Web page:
First there was its rise – the emergence of ‘Red Clydeside’ and the socialist pioneers, and how radicalism gave way to respectability. Second, there was the ‘golden era’ of action and purpose – of Tom Johnston, and the big ideas and schemes, which began to fade as Labour morphed in the 1960s and 1970s into the political establishment. And finally, there has been the slow decline of the party, which accelerated in recent reverses to the SNP – most spectacularly, the near complete wipeout at the May 2015 general election.

A month and a half after the SNP triumph and Labour rout, which historian Tom Devine called Labour’s ‘Culloden’ (1), there is still an inability on all sides, victors and vanquished, to come to terms with the new landscape. There are still missing stories and voices. On the most basic level, politicians are human beings first and politicians second. A whole host of Labour politicians taken out in May are going through various stages of shock, bewilderment, even anger – equivalent to coming to terms with bereavement.

It isn’t a surprise then, that in the immediate aftermath, a number of Labour MPs who lost their seats just took themselves out of public life. For BBC Scotland’s documentary, ‘The Fall of Scottish Labour’ (2) shown tonight, in which I am interviewed, several former senior politicians including Jim Murphy, Douglas Alexander and Margaret Curran refused to be involved, intimating that it was just too early. Read the rest of this entry »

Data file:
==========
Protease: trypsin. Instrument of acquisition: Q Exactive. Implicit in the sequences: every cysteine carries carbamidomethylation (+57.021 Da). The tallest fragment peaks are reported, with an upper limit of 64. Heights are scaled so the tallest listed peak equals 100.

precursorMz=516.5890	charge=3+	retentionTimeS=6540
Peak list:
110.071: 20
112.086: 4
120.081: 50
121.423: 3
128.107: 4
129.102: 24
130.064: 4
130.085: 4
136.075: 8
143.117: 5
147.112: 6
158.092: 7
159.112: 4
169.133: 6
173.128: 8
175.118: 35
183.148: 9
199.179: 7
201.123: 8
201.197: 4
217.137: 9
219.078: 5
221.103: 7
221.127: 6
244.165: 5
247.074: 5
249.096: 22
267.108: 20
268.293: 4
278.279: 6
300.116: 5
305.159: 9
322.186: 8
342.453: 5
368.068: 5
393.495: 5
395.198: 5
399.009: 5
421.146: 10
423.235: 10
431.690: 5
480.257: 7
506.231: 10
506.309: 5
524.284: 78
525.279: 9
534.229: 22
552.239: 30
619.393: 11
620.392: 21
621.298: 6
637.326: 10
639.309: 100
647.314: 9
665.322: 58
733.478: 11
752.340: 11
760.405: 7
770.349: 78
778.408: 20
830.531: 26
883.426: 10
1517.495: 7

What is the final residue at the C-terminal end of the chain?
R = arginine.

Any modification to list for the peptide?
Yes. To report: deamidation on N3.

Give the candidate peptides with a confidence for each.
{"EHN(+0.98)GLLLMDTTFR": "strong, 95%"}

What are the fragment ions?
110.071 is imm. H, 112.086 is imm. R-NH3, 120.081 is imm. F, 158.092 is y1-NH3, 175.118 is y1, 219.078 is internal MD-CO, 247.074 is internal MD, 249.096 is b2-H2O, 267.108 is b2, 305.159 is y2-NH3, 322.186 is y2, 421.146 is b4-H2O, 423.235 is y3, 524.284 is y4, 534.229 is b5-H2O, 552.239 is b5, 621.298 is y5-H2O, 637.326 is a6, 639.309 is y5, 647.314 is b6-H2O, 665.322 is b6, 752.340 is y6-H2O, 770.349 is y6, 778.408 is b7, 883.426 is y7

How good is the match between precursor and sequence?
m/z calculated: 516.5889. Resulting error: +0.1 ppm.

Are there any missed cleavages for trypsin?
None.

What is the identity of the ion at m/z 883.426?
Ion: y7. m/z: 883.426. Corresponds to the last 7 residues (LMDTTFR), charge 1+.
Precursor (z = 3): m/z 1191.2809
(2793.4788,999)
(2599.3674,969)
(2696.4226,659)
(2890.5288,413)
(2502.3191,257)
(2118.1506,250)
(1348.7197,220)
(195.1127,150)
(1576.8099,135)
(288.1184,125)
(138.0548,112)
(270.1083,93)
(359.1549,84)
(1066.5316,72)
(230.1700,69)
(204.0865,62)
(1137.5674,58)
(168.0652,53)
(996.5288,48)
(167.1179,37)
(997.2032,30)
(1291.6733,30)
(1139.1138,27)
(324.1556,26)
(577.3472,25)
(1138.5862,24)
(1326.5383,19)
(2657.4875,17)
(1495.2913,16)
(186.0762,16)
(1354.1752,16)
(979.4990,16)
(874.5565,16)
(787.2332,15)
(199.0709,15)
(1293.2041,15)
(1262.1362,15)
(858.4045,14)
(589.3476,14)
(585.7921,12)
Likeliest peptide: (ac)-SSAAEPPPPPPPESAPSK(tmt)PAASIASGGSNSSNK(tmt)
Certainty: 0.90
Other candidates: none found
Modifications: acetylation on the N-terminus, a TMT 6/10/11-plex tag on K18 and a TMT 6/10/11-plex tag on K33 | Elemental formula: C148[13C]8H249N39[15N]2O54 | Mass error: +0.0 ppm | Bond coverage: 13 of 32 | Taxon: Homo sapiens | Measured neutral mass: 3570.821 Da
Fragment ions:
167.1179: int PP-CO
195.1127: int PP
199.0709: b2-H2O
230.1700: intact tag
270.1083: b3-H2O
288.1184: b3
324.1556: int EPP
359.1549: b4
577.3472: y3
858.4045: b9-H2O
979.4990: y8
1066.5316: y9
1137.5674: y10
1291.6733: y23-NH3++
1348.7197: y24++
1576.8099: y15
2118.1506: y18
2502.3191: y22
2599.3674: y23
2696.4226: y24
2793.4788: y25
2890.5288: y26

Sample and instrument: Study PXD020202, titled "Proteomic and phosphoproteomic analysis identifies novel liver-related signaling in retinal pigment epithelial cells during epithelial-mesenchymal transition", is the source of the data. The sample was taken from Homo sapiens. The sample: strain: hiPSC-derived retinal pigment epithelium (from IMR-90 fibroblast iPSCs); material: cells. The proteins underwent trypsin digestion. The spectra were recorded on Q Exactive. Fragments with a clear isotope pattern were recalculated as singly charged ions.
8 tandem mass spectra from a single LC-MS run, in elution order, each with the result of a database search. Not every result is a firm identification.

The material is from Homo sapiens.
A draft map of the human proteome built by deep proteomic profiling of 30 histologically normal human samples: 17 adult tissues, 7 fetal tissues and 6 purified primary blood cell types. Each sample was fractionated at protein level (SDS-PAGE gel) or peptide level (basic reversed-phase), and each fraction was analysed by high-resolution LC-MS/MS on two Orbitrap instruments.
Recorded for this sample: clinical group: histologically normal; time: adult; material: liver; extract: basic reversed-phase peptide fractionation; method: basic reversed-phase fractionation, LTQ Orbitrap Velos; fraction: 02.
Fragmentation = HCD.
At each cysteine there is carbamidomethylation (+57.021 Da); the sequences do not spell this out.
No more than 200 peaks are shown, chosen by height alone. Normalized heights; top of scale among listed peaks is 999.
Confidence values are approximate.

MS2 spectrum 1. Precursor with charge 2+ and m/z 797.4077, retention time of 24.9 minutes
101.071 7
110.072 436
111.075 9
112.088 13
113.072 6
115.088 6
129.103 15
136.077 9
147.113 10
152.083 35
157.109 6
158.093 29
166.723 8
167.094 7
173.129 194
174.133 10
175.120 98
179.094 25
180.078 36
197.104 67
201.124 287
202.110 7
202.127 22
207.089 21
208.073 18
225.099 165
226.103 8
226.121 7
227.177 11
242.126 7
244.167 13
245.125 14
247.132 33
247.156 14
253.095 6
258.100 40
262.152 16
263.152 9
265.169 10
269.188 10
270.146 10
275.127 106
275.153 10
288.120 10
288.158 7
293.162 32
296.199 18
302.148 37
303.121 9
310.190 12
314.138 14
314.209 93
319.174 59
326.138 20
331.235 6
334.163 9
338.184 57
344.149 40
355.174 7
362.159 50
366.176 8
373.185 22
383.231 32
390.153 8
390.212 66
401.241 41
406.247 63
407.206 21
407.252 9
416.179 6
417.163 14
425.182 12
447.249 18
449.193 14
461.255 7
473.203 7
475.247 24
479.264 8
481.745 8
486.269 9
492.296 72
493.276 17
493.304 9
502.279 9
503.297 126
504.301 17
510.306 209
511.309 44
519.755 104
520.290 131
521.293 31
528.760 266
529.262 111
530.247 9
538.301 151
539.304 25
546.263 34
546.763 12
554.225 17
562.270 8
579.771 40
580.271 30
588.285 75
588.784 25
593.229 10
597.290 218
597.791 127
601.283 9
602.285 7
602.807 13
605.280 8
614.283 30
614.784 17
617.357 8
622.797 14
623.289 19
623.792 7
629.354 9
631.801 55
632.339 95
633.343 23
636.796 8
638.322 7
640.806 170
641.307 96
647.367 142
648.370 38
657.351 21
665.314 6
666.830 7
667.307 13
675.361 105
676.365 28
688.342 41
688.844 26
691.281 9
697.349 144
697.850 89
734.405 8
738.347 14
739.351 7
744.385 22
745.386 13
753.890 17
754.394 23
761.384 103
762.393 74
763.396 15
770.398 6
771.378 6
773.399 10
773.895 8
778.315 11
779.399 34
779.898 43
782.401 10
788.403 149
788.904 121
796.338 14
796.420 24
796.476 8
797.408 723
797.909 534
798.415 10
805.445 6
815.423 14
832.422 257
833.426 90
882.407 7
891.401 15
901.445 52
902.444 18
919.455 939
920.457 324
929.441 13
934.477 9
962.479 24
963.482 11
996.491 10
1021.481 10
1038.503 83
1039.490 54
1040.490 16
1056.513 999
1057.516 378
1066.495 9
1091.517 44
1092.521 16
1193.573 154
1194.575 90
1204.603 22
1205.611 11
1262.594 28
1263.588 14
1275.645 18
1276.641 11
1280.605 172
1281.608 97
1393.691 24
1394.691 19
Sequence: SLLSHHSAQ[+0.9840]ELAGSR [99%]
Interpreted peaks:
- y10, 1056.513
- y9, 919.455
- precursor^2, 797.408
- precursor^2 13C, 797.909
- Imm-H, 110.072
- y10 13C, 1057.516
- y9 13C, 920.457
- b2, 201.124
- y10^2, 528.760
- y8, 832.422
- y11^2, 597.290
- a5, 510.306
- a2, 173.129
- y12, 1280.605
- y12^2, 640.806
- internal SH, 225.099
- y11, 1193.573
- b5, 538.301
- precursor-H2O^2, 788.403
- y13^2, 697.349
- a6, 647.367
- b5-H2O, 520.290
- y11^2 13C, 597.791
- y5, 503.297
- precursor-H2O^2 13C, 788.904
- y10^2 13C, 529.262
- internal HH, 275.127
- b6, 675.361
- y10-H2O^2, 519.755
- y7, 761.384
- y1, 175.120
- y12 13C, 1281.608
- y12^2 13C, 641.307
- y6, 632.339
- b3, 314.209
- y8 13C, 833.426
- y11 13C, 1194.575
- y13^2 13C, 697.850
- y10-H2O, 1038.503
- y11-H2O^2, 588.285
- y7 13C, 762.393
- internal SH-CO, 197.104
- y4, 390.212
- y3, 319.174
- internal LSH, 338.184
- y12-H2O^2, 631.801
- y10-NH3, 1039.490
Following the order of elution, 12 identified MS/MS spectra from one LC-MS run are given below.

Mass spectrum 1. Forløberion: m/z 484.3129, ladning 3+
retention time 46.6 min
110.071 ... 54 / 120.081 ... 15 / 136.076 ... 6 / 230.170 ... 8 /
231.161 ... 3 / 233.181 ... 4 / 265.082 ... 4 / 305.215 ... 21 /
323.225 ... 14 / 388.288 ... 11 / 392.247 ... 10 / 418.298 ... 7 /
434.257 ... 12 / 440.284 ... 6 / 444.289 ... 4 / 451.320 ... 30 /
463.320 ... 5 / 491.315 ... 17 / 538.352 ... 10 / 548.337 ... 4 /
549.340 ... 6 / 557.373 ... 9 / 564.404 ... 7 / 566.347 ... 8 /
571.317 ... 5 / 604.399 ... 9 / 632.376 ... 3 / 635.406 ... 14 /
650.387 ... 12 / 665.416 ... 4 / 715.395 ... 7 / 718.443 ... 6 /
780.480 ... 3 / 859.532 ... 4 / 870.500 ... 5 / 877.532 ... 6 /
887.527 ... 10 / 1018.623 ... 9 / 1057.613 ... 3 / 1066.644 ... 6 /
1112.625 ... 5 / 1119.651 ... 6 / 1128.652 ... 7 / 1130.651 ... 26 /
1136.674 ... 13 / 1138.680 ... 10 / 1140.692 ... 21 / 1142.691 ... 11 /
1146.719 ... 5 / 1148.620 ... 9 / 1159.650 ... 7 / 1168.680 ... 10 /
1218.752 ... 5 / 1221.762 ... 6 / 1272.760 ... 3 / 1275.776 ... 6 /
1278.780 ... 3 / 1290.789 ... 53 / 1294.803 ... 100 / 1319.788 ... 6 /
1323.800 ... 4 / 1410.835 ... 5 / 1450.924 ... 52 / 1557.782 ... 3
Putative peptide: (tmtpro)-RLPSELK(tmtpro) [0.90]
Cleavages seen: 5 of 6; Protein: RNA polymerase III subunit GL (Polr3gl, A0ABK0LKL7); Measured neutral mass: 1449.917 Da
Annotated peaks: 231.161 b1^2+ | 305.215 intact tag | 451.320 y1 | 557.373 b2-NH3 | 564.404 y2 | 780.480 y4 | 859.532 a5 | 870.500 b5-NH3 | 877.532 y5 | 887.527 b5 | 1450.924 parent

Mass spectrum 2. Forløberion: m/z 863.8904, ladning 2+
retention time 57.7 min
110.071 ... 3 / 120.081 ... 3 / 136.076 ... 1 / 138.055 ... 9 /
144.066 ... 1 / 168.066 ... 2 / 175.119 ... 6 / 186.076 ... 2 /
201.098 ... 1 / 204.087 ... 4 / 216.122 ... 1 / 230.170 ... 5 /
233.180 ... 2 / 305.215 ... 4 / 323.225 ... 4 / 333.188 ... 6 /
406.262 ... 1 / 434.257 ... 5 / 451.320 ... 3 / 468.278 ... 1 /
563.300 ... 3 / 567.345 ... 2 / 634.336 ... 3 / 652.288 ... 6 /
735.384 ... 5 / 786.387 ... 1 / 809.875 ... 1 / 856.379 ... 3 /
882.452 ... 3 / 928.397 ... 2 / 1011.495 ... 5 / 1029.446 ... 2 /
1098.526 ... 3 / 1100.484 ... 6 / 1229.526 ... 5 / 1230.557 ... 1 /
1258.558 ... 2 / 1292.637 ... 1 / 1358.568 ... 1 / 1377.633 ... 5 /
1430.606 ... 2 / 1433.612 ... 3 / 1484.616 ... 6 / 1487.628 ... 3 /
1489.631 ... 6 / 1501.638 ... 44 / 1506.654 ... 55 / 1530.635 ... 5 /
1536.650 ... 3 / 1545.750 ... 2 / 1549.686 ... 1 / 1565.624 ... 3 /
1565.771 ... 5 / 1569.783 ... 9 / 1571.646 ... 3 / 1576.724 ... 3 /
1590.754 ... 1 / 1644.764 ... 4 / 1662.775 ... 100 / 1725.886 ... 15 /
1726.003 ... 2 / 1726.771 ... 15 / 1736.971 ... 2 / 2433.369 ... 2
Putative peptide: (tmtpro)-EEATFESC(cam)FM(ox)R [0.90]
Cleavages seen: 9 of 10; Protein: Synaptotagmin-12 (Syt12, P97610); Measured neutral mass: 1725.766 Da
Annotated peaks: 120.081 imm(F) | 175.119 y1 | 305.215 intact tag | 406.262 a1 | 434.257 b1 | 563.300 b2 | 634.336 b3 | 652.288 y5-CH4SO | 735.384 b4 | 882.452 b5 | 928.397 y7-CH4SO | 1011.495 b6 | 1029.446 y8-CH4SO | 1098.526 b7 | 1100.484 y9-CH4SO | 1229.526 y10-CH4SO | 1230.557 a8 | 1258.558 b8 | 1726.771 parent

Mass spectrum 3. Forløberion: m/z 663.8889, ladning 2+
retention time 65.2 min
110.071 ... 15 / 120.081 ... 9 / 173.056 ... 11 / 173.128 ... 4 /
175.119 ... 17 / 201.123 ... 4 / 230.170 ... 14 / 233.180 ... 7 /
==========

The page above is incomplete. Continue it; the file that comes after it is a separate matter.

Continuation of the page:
The Greek Crisis matters to Scotland, Britain and Europe – as well as Greece

Gerry Hassan

Sunday Mail, June 21st 2015

Europe is not a happy place.

The European Union has failed to agree a common stance on the human disaster of Mediterranean immigrants, while Vladimir Putin has used military aggression to alter the boundaries of Russia and Ukraine and annex Crimea, as Europe has stood by.

Closer to home, Britain is preparing for a referendum on whether or not to continue its EU membership – the first full member state to ever do so. And then most seriously, there is the continuing Greek crisis.

The EU has been through financial crises in recent times – from Portugal and Spain to Ireland – but the Greek one is the most serious yet. Current betting odds on whether Greece will leave the euro, the ‘Grexit’, have narrowed dramatically. Read the rest of this entry »